I will remember that I remain a member of society, with special obligations to all my fellow human beings, those sound of mind and body as well as the infirm.

    If I do not violate this oath, may I enjoy life and art, respected while I live and remembered with affection thereafter. May I always act so as to preserve the finest traditions of my calling and may I long experience the joy of healing those who seek my help.

    Written in 1964 by Louis Lasagna, Academic Dean of the School of Medicine at Tufts University, and used in many medical schools today.

  • Indeed.

    This is opening Pandora’s Box, and it leads to Very Bad Things.

  • This also opens the gates for possibly having christian medical personnel refusing to provide for those of other faiths. If this stands constitutionaly challenges, this is a sad precedence.

    To play the devil’s advocate, this may be an advancement where they are now considering homosexuality on the level of personal choice instead of an illness which can be cured.

  • Anyone that would refuse to treat someone on grounds of religion or sexuality is simply not a Christian, regardless of what faith they claim to profess.

  • They’re not just after LGBTs, believe me. My understanding is that this may also be used to allow pharmacy workers who do not wish to dispense birth control, fertility drugs etc. to decline to do so.

  • That’s already in progress. There’s at least one case pending against Eckerd because a pharmacist refused to fill a Plan B prescription for a rape victim. My hope is that the victim will win, but my fear is that the courts will uphold the pharmacist’s “right” to not fill prescriptions that promote things s/he doesn’t agree with.

    My opinion? If you’re going to have a problem filling prescriptions you don’t agree with or treating people whose lifestyles you don’t like… don’t become a doctor or a pharmacist. Case closed.

  • A similar law in Wisconsin was just veto’d by the governor:


  • I’m inclined to agree with you, Kim.

    On the other hand, that assumes that someone’s moral beliefs are decided and set before they embark on a career (or training thereto). What if someone changes their mind (or religious belief) after becoming a doctor.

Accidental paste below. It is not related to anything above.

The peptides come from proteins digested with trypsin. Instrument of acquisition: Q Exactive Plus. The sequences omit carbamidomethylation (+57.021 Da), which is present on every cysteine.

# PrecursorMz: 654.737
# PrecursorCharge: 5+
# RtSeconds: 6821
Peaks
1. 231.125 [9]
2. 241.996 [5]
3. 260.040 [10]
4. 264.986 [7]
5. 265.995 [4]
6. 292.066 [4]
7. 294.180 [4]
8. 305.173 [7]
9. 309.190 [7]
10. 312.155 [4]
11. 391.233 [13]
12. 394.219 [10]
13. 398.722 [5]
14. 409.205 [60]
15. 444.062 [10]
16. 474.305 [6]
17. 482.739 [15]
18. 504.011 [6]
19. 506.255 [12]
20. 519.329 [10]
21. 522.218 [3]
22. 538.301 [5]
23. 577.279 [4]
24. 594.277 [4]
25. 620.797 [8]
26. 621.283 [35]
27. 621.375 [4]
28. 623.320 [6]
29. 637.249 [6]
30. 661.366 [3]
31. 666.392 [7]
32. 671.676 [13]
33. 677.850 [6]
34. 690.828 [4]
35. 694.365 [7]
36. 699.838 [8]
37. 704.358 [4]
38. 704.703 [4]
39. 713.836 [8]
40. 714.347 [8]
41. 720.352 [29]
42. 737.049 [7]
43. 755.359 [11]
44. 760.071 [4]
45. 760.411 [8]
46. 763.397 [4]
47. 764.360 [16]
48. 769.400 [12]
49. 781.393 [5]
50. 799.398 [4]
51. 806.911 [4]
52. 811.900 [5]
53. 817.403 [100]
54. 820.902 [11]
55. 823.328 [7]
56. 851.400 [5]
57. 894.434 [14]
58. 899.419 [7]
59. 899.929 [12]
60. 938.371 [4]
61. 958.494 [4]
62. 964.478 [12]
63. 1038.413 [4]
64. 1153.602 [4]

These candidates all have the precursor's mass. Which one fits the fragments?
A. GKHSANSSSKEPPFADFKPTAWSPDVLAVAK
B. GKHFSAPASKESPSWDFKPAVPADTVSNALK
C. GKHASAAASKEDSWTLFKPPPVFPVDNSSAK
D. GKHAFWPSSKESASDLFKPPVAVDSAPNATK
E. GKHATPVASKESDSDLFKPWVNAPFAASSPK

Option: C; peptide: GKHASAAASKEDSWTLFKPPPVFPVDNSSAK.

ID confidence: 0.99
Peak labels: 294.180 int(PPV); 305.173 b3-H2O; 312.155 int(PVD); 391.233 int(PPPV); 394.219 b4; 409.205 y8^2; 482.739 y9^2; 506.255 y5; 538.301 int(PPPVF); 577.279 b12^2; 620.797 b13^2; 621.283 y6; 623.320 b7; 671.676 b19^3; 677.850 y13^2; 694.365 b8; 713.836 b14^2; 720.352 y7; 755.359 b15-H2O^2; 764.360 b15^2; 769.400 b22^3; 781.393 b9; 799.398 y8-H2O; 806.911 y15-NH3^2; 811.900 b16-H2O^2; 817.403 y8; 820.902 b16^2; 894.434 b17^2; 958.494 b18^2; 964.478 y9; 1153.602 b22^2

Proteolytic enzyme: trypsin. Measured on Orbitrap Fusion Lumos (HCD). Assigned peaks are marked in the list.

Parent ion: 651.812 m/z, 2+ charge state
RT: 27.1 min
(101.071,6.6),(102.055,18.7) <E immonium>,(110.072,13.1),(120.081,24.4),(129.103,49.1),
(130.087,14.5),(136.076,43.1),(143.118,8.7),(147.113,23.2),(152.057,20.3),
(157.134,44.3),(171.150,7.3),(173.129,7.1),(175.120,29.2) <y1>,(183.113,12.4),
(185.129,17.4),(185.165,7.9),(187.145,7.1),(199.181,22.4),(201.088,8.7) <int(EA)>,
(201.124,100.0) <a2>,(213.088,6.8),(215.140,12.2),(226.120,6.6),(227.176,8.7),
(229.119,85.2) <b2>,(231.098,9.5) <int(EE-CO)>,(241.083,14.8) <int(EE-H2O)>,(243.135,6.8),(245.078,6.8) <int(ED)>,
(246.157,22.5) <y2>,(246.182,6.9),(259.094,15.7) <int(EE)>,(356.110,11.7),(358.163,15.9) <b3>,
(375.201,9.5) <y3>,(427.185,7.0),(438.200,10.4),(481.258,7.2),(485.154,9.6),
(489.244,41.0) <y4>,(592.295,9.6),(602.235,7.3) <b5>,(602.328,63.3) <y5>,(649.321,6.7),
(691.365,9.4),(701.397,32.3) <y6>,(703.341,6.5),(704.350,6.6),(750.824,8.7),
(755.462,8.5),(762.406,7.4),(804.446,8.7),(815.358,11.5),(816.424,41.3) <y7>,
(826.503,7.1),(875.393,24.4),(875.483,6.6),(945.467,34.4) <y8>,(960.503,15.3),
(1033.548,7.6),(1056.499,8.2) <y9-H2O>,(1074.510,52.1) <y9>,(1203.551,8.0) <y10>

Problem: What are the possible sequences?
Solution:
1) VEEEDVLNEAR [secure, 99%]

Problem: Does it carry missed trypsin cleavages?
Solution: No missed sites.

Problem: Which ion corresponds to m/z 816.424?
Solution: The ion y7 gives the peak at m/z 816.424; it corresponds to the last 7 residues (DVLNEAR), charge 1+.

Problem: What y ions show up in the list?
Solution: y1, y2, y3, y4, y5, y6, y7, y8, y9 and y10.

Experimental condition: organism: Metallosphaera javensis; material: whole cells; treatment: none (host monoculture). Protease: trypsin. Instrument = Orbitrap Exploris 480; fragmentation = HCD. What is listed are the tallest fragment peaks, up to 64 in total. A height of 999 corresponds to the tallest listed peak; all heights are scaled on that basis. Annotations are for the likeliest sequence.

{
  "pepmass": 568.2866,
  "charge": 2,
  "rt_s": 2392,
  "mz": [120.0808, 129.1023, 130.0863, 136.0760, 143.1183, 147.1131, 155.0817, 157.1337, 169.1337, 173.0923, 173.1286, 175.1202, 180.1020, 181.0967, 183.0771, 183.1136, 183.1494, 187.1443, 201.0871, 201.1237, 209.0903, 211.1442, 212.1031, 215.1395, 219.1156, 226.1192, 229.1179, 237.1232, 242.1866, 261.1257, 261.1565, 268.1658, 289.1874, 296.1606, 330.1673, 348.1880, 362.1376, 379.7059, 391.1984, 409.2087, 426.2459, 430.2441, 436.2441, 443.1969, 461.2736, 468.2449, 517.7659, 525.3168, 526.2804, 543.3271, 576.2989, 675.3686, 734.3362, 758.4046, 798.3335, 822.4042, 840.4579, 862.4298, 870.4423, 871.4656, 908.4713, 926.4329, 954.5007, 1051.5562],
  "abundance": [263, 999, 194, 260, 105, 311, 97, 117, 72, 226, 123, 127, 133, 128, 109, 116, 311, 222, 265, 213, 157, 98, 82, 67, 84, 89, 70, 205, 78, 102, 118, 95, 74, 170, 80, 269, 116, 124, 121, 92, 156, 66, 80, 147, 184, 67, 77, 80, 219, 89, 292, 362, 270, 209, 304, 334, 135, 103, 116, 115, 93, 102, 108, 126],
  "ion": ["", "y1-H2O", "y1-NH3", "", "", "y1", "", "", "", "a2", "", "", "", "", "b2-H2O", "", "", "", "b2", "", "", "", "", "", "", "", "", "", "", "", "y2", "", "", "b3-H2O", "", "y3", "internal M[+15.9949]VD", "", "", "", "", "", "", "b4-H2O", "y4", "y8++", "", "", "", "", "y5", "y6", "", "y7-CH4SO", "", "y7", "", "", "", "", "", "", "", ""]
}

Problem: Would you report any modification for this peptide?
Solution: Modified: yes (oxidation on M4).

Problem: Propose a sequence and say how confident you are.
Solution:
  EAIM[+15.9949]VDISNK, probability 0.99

What, just for argument, if it were legal to perform some medical treatment that you and I both consider abhorrent — let’s say, female genital mutilation? If a doctor declined to do so, or an insurance company declined to cover such a procedure, on grounds of their conscience, would you or I be so quick to say they should be fired, sued, or compelled by law to do so?

    Hell, at the risk of violating Godwin’s Law, if a doctor in Nazi Germany had declined to participate in human experimentation, would that have been heroic or a prejudiced exercise of a faux “right”>

    I agree that this law is dangerously open-ended. I’m just not that comfortable with the converse proposition, that a doctor or pharmacist (or insurance carrier) should be obliged (under pain of civil suit and loss of employment) to perform whatever the majority thinks is acceptible and unharmful, regardless of their freedom of conscience.

  • As I understand the pharmacy case, the national association of pharmacists doesn’t have a problem with the refusal to prescribe, AS LONG AS the refusenik provides a referral to another pharmacist who will prescribe the pills. I think that’s a tad too broad; what if the referred pharmacist is 150 miles away?

  • On religeous grounds issue, will it be possible to hide racism behind it? ie.

    It’s not cause he’s Arab, it’s cause he’s Muslim.

  • Sure. That’s a big problem with letting “religious conviction” trump everything else. (Religion has sometimes been used as a similar excuse in housing discrimination.) And that’s if you assume it’s legitimate and honest (something the courts have fits trying to decide at times).

  • Wait until the first person refuses to treat a conservative Christian for his beliefs. The Republican swine will file a frivoless lawsuit, of course.